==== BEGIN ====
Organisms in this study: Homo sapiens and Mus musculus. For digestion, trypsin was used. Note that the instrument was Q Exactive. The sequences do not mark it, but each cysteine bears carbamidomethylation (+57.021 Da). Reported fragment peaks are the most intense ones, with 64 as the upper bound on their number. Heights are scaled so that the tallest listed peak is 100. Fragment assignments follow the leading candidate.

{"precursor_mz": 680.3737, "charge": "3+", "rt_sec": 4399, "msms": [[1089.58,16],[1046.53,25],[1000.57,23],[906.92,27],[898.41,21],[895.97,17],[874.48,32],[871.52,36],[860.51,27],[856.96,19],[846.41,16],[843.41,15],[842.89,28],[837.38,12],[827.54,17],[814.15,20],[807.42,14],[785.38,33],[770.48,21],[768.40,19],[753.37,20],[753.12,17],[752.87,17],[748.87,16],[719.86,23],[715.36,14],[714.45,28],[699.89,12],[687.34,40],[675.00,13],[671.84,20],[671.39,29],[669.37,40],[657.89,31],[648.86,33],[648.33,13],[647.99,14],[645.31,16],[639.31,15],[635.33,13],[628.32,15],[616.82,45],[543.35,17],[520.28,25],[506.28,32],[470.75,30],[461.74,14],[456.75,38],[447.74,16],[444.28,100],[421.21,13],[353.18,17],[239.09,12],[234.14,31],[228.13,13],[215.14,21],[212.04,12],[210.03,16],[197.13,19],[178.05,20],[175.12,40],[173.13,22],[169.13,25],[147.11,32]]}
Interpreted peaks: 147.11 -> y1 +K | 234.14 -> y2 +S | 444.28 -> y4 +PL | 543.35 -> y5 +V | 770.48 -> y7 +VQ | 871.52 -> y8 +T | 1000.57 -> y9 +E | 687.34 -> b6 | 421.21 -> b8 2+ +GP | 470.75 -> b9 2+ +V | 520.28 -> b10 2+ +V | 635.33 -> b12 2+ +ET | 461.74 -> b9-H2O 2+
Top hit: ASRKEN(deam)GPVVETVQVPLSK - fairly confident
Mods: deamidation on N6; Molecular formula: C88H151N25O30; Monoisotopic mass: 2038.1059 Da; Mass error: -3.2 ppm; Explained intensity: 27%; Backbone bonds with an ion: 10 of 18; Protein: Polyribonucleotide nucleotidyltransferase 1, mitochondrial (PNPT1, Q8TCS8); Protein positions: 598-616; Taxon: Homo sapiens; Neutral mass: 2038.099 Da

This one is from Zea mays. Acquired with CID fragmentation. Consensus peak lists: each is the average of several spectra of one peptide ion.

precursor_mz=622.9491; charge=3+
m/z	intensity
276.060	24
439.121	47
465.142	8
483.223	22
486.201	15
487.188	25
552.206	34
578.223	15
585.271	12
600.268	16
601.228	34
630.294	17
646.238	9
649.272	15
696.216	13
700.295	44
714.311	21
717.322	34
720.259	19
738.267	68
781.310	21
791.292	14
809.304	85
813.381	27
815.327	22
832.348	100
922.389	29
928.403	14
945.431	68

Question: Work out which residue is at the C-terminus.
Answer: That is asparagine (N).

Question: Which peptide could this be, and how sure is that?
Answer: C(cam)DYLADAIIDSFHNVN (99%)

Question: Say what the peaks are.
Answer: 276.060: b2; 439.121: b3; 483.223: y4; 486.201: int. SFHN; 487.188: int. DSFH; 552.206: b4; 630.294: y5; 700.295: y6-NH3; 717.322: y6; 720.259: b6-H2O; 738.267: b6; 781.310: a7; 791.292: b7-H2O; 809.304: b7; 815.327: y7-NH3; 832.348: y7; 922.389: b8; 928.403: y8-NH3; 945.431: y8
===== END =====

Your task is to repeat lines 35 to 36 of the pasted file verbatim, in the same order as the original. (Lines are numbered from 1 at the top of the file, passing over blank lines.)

922.389	29
928.403	14